Increasing college merit aid decreases enrollment of minority and low-income students

by Grace

A recently released report, Undermining Pell from the New America Foundation, charges that colleges are turning their backs on low-income students as they compete for top students with increasingly generous merit-based aid.

To increase their standing on college rankings, more private colleges are giving “merit aid” to top students, who are often affluent, while charging unaffordable prices to the needy, according to the report. The percentage of students receiving merit aid jumped to 44 percent in 2007-2008 from 24 percent in 1995-1996, the report found. To a lesser extent, public universities are using some of the same practices, Burd said.


Increasing merit aid correlates with decreasing minority enrollment.

The report cites other research, including “Keeping up With the Joneses: Institutional Changes Following the Adoption of a Merit Aid Policy” by Amanda L. Griffith.

“It is worrisome, given the already low levels of representation of low-income and minority students at four-year colleges, to find that the introduction of a merit aid policy is associated with a decrease in the percentage of low-income and black students, particularly at the more selective institutions in the sample.”

More federal involvement is recommended.

The New America Foundation proposes a federal “carrot-and-stick” solution.  The carrot would be a Pell bonus program aimed at schools serving high percentages of low-income students, increasing benefits to the neediest students with additional funds and programs.  And the stick would be  a requirement that wealthier schools match a portion of the Pell funds they receive and use these resources to support low-income students.

An opposing view comes from Michael Petrilli, who argues that Pell Grants should not be used to pay for remedial college courses.

 … A huge proportion of this $40 billion annual federal investment is flowing to people who simply aren’t prepared to do college-level work. And this is perverting higher education’s mission, suppressing completion rates and warping the country’s K-12 system.


4 Comments to “Increasing college merit aid decreases enrollment of minority and low-income students”

  1. I’m trying to resolve the discrepancies between your two recent posts on merit aid. It seems like more students are getting merit aid, but the total merit aid is going down. That sound like they are spreading the money much thinner than before, so the top students can expect only tiny amounts of merit aid.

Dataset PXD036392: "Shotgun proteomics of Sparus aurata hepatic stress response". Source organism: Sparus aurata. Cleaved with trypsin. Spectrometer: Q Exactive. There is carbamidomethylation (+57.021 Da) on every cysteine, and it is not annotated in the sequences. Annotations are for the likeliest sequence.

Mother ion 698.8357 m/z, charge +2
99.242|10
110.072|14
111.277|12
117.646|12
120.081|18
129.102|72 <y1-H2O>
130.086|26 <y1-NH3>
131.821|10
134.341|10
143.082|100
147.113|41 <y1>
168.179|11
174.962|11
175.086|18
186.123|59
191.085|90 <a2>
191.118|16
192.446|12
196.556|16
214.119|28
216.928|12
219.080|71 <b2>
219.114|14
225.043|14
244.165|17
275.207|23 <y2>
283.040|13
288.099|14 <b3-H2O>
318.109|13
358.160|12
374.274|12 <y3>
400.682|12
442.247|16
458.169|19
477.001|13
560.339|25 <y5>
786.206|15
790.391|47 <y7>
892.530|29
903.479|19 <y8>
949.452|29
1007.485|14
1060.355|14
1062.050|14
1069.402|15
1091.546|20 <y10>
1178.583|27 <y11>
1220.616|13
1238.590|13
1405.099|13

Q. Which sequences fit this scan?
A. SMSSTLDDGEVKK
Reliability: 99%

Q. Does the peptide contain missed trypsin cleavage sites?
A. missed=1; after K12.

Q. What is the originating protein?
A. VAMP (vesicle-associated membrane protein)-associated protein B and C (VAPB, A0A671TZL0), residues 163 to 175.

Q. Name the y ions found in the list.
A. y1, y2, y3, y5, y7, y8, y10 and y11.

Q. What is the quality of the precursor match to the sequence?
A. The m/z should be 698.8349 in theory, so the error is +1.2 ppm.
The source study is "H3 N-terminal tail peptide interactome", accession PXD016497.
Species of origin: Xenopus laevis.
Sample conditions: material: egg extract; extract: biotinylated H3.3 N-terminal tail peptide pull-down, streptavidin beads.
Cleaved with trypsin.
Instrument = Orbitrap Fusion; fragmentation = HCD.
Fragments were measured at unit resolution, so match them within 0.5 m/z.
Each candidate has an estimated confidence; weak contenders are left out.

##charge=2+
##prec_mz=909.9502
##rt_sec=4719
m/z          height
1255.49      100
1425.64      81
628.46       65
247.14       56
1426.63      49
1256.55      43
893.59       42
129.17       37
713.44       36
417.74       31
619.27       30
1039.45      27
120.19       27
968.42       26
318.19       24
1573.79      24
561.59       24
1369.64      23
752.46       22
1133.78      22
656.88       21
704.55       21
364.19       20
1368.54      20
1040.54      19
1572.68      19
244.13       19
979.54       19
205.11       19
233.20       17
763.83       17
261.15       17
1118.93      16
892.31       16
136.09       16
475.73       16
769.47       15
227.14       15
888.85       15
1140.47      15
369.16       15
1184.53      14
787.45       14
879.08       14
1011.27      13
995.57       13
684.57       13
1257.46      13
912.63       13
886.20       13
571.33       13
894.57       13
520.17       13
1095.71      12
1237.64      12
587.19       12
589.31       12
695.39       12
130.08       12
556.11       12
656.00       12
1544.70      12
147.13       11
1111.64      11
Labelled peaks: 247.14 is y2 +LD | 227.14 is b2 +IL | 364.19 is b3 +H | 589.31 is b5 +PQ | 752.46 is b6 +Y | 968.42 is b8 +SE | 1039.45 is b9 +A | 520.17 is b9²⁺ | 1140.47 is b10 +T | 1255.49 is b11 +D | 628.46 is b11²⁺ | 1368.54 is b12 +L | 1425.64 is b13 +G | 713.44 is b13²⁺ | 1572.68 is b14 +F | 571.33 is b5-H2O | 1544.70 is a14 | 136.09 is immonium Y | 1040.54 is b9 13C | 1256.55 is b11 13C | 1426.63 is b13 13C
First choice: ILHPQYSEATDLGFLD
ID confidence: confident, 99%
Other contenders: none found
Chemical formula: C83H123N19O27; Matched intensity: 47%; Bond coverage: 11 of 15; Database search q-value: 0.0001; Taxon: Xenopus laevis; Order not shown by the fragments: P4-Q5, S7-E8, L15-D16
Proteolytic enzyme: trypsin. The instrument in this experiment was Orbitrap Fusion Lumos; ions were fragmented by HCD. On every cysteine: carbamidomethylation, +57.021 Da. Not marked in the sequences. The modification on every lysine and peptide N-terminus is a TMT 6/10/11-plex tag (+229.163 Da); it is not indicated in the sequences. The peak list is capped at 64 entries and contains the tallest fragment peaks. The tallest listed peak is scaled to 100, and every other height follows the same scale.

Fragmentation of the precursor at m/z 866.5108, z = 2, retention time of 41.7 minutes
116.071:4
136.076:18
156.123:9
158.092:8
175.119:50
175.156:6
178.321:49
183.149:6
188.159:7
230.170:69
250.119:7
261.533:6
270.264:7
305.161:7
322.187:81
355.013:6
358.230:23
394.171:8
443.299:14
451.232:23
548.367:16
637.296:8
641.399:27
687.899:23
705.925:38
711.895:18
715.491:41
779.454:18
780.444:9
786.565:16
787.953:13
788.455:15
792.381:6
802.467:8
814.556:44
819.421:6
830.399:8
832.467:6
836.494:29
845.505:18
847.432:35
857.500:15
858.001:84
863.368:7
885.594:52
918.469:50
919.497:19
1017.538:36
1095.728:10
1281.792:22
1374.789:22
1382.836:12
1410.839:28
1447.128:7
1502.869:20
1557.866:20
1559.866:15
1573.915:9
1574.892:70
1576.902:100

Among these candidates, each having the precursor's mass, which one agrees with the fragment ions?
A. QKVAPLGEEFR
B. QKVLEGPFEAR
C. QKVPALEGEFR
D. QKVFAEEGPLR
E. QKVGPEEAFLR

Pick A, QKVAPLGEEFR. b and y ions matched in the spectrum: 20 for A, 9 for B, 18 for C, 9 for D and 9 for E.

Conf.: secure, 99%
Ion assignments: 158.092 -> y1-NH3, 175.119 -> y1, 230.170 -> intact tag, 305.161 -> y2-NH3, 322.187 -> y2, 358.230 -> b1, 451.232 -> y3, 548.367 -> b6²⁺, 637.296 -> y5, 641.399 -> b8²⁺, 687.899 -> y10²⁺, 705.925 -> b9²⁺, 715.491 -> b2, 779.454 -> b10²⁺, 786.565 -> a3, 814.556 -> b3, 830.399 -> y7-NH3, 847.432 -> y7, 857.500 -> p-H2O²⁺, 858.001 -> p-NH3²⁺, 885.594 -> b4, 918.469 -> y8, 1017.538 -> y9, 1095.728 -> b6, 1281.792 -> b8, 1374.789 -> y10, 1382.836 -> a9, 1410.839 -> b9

2. These charts show that a higher percentage of students are receiving merit aid, and the top chart on page 8 of the following link shows average merit aid amount has increased from $4,859 in 2008-09 to $6,355 in 2012-13.

    Click to access howamericapays2013.pdf


  3. The chart on page 8 does not distinguish between merit aid and need aid. It lumps them together as “grants and scholarships”. On page 10 it says “Within this category, however, there has been some shifting between grants and scholarships. In 2013, scholarships covered 16 percent of costs and grants covered 14 percent, a reversal of 2012, when grants paid 16 percent of costs and scholarships paid 13 percent,” which does support your claim that merit-based aid (scholarships) is increasing this year (but they don’t compare to 2008–09, only to 2012).

    If we look at Table 1a on page 18, we can see that the average grant aid in 2013 is $2942, and the average scholarship aid is $3256, while in 2009 grants averages $1533 and scholarships $2763. So both grants and scholarships have increased (I don’t think they corrected for inflation, though), but grants have increased more (+92%) than scholarships (+18%). When you consider that scholarships includes all the athletic scholarships, I don’t think you can make the case for real increases in merit aid.


  4. You’re right about those tables — they don’t distinguish between grants and scholarships. However, after looking at this again, I can’t say it’s clear to me that all funds included under “grants” are based solely on need. The terminology can be vague. The CollegeBoard, for instance, categorizes financial aid grants as either “meeting need” or “beyond need”, the latter clearly being a type of merit aid. In any case, you raise good points about these numbers.

    Other sources report increases in merit aid. Here’s one example:

    “The shifts in aid in the last 15-20 years have been unmistakable. In 1995-96, private nonprofit and public four-year colleges were far likelier to give need-based grants than merit-based ones (by margins of 43 vs. 24 percent at private nonprofit colleges and 13 percent vs. 8 percent at public universities). In 2007-8, 18 percent of public university students received merit-based awards and 16 percent received need-based grants; at private colleges, 42 percent received merit aid and 44 percent received need-based assistance, a 2011 study by the National Center for Education Statistics showed.”

    I’ll continue to look for information about these trends, and as usual I welcome any news from you and all my readers.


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